At the end of my three-week stay in Israel, made possible by the generous folks at Eagles’ Wings Ministries’ Israel Experience program, I realized that Israel is a model of liberalism, a country that embodies progressive values and every cause American liberals champion.
The moment when this point hit me was when I was on Ben Yehuda Street in Jerusalem, taking a break from enjoying the night life on a bench, when a loud group with flags marched past me and handed me a flier. The group, called the Coalition of Pink Communities, was rallying in support of equal rights for those with alternative lifestyles, with the flier specifically mentioning “lesbians, homosexuals, transgenders, bisexuals, queer, intersex.”
The fact that this even occurred, in the holy city of Jerusalem no less, is proof that such equal rights have been granted. The demonstrators were not harassed, attacked, or even approached in any way, despite the presence of Orthodox Jewish onlookers. This stands in sharp contrast to anywhere in the Palestinian territories or Arab world, where such actions would be met with brutality of the highest order. Israel, which stands alone as the country most derided by human rights advocates daring to call themselves liberals, has upheld freedom of speech and shown a tolerance of homosexual lifestyles in a way deserving of far-reaching liberal praise, allowing openly gay centers to operate and known homosexual soldiers to serve. To be fair, I must mention the murder of two homosexuals in Tel Aviv while I was in the country, but the genuine outcry over the incident and extensive media coverage show that this was a rare incident, worthy of conversation and attention, rather than an act of normalcy.
This scenario alone should dispel the notion that Israel’s status as a Jewish state makes it theocratic, but this democratic country is still frequently referred to as “apartheid” on college campuses, an insult that denigrates the true victims of apartheid, both in the past in South Africa and those suffering from true oppression in the Arab world. Rarely is the gender apartheid in major parts of the Islamic world or the oppression of gays, dissenting political voices, non-Muslims (especially Jews), and Muslim minorities in such areas a cause for a fuss.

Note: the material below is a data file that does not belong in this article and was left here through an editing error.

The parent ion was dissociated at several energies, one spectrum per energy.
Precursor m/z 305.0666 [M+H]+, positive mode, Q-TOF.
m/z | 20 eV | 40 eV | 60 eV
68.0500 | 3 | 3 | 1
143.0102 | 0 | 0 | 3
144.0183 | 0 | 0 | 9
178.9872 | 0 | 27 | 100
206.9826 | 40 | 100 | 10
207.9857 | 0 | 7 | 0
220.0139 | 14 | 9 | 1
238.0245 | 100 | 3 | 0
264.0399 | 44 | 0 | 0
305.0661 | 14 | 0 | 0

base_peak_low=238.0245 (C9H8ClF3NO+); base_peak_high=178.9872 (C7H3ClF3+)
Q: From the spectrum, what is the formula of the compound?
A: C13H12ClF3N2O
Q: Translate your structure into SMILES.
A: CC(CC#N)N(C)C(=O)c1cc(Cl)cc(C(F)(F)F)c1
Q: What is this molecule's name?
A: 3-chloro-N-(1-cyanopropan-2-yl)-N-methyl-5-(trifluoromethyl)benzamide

The apartheid comparison is so wrong on so many levels that using it should disqualify the users from being termed “academics” or “experts.” Few seem to know that twenty percent of Israeli citizens are Arabs, given the same rights as their fellow Jewish countrymen. They are provided with social services, serve in the military, and even are elected to the Knesset.
The security “wall,” 97% of which is chain-link fence, is often touted as proof of Israel’s racism, but it is not designed to separate Jewish and Palestinian communities. In fact, the barrier intrudes through Jewish communities as well and anyone passing through it can see Jew and Muslim alike having to pass through. Nor is it an act of oppression. It was erected in response to unrelenting, unacceptable attacks on innocent Israelis which resulted in necessary, retaliatory strikes that harmed Palestinians. Since its creation, suicide bombings have dramatically dropped by over 90%. This wall is far from an act of racism; it is an appropriate security measure that, while annoying to the Jews and Palestinians that have to travel through it, has allowed economic progress, security, and a better life for both sides.